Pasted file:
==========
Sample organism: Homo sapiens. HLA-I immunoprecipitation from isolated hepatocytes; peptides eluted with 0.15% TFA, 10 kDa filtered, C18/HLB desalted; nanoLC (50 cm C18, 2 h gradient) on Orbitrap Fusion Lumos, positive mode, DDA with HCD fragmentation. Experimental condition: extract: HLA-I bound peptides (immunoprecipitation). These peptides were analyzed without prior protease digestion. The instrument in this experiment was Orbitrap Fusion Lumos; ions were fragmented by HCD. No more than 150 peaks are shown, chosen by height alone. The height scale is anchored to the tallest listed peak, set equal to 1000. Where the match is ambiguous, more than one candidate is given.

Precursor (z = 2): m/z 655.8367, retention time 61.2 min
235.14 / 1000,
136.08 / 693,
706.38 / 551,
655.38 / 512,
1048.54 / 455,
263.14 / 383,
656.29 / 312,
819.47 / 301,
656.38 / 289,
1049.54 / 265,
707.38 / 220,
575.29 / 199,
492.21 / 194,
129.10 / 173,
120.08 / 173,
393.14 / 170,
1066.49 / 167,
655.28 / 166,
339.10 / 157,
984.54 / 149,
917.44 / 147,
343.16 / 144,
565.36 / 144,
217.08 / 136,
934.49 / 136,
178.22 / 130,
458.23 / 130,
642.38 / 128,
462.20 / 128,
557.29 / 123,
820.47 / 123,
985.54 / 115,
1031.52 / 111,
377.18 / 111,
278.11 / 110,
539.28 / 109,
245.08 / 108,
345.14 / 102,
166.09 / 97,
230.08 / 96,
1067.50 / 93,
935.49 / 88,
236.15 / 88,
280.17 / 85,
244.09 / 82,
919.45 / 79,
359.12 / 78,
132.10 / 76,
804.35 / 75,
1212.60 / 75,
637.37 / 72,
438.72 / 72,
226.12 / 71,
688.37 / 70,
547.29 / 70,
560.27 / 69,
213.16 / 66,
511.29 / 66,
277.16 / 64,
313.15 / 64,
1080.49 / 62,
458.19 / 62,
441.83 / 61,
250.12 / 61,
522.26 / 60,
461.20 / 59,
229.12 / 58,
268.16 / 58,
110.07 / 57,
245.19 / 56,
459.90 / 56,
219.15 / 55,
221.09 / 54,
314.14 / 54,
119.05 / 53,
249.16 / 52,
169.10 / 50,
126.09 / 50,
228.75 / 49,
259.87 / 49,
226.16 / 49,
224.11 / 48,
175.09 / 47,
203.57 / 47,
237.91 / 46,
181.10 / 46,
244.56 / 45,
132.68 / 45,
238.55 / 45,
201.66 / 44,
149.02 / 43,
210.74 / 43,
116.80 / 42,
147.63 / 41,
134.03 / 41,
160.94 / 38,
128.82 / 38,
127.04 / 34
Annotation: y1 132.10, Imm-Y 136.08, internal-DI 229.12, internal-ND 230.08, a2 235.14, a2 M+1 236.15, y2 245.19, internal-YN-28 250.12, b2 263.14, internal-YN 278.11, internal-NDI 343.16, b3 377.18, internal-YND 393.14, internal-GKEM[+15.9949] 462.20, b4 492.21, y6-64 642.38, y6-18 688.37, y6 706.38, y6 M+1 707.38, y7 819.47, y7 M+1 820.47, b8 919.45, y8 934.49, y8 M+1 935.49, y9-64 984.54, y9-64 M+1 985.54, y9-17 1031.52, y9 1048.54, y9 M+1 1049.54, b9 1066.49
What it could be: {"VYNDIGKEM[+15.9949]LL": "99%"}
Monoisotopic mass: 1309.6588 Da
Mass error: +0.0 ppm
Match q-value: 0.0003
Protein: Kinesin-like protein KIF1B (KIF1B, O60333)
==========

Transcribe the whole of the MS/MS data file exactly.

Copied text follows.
Sample organism: Homo sapiens. HLA-I immunoprecipitation from isolated hepatocytes; peptides eluted with 0.15% TFA, 10 kDa filtered, C18/HLB desalted; nanoLC (50 cm C18, 2 h gradient) on Orbitrap Fusion Lumos, positive mode, DDA with HCD fragmentation. Experimental condition: extract: HLA-I bound peptides (immunoprecipitation). These peptides were analyzed without prior protease digestion. The instrument in this experiment was Orbitrap Fusion Lumos; ions were fragmented by HCD. No more than 150 peaks are shown, chosen by height alone. The height scale is anchored to the tallest listed peak, set equal to 1000. Where the match is ambiguous, more than one candidate is given.

Precursor (z = 2): m/z 655.8367, retention time 61.2 min
235.14 / 1000,
136.08 / 693,
706.38 / 551,
655.38 / 512,
1048.54 / 455,
263.14 / 383,
656.29 / 312,
819.47 / 301,
656.38 / 289,
1049.54 / 265,
707.38 / 220,
575.29 / 199,
492.21 / 194,
129.10 / 173,
120.08 / 173,
393.14 / 170,
1066.49 / 167,
655.28 / 166,
339.10 / 157,
984.54 / 149,
917.44 / 147,
343.16 / 144,
565.36 / 144,
217.08 / 136,
934.49 / 136,
178.22 / 130,
458.23 / 130,
642.38 / 128,
462.20 / 128,
557.29 / 123,
820.47 / 123,
985.54 / 115,
1031.52 / 111,
377.18 / 111,
278.11 / 110,
539.28 / 109,
245.08 / 108,
345.14 / 102,
166.09 / 97,
230.08 / 96,
1067.50 / 93,
935.49 / 88,
236.15 / 88,
280.17 / 85,
244.09 / 82,
919.45 / 79,
359.12 / 78,
132.10 / 76,
804.35 / 75,
1212.60 / 75,
637.37 / 72,
438.72 / 72,
226.12 / 71,
688.37 / 70,
547.29 / 70,
560.27 / 69,
213.16 / 66,
511.29 / 66,
277.16 / 64,
313.15 / 64,
1080.49 / 62,
458.19 / 62,
441.83 / 61,
250.12 / 61,
522.26 / 60,
461.20 / 59,
229.12 / 58,
268.16 / 58,
110.07 / 57,
245.19 / 56,
459.90 / 56,
219.15 / 55,
221.09 / 54,
314.14 / 54,
119.05 / 53,
249.16 / 52,
169.10 / 50,
126.09 / 50,
228.75 / 49,
259.87 / 49,
226.16 / 49,
224.11 / 48,
175.09 / 47,
203.57 / 47,
237.91 / 46,
181.10 / 46,
244.56 / 45,
132.68 / 45,
238.55 / 45,
201.66 / 44,
149.02 / 43,
210.74 / 43,
116.80 / 42,
147.63 / 41,
134.03 / 41,
160.94 / 38,
128.82 / 38,
127.04 / 34
Annotation: y1 132.10, Imm-Y 136.08, internal-DI 229.12, internal-ND 230.08, a2 235.14, a2 M+1 236.15, y2 245.19, internal-YN-28 250.12, b2 263.14, internal-YN 278.11, internal-NDI 343.16, b3 377.18, internal-YND 393.14, internal-GKEM[+15.9949] 462.20, b4 492.21, y6-64 642.38, y6-18 688.37, y6 706.38, y6 M+1 707.38, y7 819.47, y7 M+1 820.47, b8 919.45, y8 934.49, y8 M+1 935.49, y9-64 984.54, y9-64 M+1 985.54, y9-17 1031.52, y9 1048.54, y9 M+1 1049.54, b9 1066.49
What it could be: {"VYNDIGKEM[+15.9949]LL": "99%"}
Monoisotopic mass: 1309.6588 Da
Mass error: +0.0 ppm
Match q-value: 0.0003
Protein: Kinesin-like protein KIF1B (KIF1B, O60333)